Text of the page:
The #Blacklivesmatter movement in the UK has sparked an intriguing and seemingly overdue examination into the disparity between the advances offered to black authors on the one hand and to white authors on the other. In The Guardian online on 8 June, the article, headlined ‘#Publishingpaidme: authors share advances to expose racial disparities’, reports on a campaign for authors to share what they were paid to write their books, and the results revealed quite a disparity.

Very few South African authors, black or white, receive advances. An advance is a sum of money paid by a publisher to an author, often before the book is completed, in advance of royalties the author will be due to receive from sales of the book, and it is deducted from actual royalty payments after those sales have been made. Obviously, publishers, being risk-averse, only pay an advance when they are pretty sure of being reimbursed by revenue from sales, so the offer of an advance is limited to established authors with a following, or authors with a sensational story to tell that is bound for the best-seller lists. The South African market is so small that very few authors qualify.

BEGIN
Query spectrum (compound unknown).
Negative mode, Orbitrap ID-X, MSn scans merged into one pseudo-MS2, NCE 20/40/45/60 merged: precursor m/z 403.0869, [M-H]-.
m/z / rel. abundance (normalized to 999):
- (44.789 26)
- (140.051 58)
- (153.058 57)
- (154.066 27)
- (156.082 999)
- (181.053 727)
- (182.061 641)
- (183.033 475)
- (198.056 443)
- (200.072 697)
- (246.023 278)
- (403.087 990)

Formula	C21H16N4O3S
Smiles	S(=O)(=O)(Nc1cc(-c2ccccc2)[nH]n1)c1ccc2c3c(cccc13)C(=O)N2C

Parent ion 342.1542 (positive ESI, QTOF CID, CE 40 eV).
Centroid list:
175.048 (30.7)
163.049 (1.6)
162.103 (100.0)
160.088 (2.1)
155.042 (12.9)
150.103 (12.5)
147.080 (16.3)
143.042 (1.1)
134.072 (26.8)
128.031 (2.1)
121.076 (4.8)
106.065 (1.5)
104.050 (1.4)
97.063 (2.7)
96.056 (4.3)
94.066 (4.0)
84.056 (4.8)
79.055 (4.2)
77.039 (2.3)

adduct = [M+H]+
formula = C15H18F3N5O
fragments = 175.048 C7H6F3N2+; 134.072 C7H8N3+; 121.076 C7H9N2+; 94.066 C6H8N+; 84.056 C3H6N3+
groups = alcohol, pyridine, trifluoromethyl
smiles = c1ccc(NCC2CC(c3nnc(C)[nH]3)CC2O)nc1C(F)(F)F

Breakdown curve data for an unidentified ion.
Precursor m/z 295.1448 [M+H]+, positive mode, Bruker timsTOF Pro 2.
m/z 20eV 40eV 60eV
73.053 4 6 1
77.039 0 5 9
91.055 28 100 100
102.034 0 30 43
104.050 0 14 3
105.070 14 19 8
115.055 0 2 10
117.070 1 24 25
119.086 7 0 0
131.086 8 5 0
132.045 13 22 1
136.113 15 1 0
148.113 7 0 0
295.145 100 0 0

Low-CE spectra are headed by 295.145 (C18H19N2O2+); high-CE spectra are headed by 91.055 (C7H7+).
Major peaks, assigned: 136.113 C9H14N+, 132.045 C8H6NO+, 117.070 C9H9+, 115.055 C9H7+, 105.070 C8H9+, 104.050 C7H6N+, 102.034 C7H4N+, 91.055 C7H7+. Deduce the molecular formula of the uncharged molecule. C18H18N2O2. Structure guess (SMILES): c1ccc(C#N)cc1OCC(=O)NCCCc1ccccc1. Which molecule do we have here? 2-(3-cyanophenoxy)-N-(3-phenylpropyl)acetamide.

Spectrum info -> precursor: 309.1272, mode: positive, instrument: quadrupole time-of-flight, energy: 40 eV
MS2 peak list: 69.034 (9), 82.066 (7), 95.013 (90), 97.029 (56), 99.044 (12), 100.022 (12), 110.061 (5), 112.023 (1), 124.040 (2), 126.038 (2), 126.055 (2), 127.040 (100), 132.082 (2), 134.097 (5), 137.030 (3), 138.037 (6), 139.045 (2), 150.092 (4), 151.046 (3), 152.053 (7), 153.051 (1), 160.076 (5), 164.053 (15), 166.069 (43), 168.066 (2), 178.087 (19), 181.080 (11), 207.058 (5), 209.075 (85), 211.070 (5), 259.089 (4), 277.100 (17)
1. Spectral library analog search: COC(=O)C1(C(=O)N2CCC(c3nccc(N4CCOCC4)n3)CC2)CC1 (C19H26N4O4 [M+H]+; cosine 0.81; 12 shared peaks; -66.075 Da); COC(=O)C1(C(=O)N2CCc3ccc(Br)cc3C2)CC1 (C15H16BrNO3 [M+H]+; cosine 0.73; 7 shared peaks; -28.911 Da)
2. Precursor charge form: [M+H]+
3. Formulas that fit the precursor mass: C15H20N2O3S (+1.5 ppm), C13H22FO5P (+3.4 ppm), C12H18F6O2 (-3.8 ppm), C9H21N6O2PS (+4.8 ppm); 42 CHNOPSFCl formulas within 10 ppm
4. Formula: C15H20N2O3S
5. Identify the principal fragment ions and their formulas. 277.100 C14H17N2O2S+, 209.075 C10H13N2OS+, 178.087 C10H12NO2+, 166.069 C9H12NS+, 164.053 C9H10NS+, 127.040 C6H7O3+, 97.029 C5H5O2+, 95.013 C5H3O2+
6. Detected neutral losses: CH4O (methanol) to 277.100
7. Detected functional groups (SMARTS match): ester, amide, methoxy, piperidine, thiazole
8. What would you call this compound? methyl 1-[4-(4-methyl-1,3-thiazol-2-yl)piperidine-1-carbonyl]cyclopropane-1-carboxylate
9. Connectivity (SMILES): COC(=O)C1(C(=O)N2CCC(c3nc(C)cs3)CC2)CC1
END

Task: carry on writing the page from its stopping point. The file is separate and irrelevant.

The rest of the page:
But what did the informal UK survey results reveal? According to the black author who initiated the campaign, ‘the discrepancies revealed by hundreds of authors sharing their advances, from big names to smaller voices’ showed that publishing does not ‘value black voices’.

For more details, and for some actual figures, Click Here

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